Described as ‘a dynamic driver for inclusive leadership’ by a number of senior figures across the health care economy. Nesta Williams, a transformative leader is currently an Equality Engagement and Organisational Development Consultant. She is a clinical expert in primary care and has worked across a number of specialisms and environments including prisons. Nesta is a specialist advisor in workforce planning. Nesta’s research interests are focused on systems leadership and whole systems change. She has developed a new model which examines ways to maximise the benefits of collaborative working across professional and multi-disciplinary boundaries.
Social Worker & Team Manager at Haringey Council in partnership with BEH Mental Health Trust.
Edith is an approved mental health professional (AMHP) who has worked in the industry since 1996.
She is passionate about creating an NHS and local authority that are fair places for all people using the services – particularly those suffering from mental illness and from BAME backgrounds.
Edith has used her role to address the unfair assessment and detention of BAME people who are over-represented in mental health admissions.
She has extensive experience working under the guidance of the Mental Health Act (MHA) in coordinating mental health act assessments and making applications for the detention of individuals suffering from a mental disorder in a hospital – bound by the Code of Practice.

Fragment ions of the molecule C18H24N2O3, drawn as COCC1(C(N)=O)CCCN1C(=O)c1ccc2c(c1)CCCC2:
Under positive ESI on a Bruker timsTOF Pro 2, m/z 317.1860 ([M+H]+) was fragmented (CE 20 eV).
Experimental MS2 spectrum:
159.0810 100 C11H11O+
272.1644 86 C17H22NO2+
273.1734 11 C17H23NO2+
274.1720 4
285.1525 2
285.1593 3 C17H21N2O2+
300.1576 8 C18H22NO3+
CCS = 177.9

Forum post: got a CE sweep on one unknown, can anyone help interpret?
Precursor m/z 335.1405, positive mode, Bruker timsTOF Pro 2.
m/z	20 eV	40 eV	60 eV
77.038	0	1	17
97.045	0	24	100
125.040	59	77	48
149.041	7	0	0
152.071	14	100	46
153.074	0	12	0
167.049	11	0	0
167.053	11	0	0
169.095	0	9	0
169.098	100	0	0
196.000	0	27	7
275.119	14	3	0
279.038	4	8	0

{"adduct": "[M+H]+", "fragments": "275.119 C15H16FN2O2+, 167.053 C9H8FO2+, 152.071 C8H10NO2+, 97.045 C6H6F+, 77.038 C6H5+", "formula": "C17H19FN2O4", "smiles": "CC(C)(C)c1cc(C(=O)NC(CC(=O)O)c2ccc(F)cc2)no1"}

In 2016, she joined the North Essex Partnership Trust and established its first BAME Network. She has been working with BAME Networks ever since to ensure a fairer NHS.
In 2018, Edith was nominated for a BAME inspirational leader award at the 2018 Windrush Awards and also won an award for Equality and Diversity RCN in 2018.
Dalwardin Babu is a distinguished and highly experienced former police officer, serving for more than 30 years in the Metropolitan Police and the former borough commander of Harrow.
Dal has extensive board level experience in policing, community safety, child and adult safeguarding, and also particular interest and expertise in equality and diversity and mental health law.
He was the first chair of the National Association of Muslim Police which worked with home secretaries, chief constables and community leaders and in 2010 he was elected to the National Police Superintendent Association of England and Wales.
In 2010 he was awarded an OBE for services to the police and communities. Other awards include: the London High Sheriff Award for work with young people (2011), and the London Peace Award for community engagement (2011).
Dal is a director of a school academy and a trustee for Médecins Sans Frontières, House of Illustration, and the Artichoke and Comedy School. He is involved with a number of charities in London.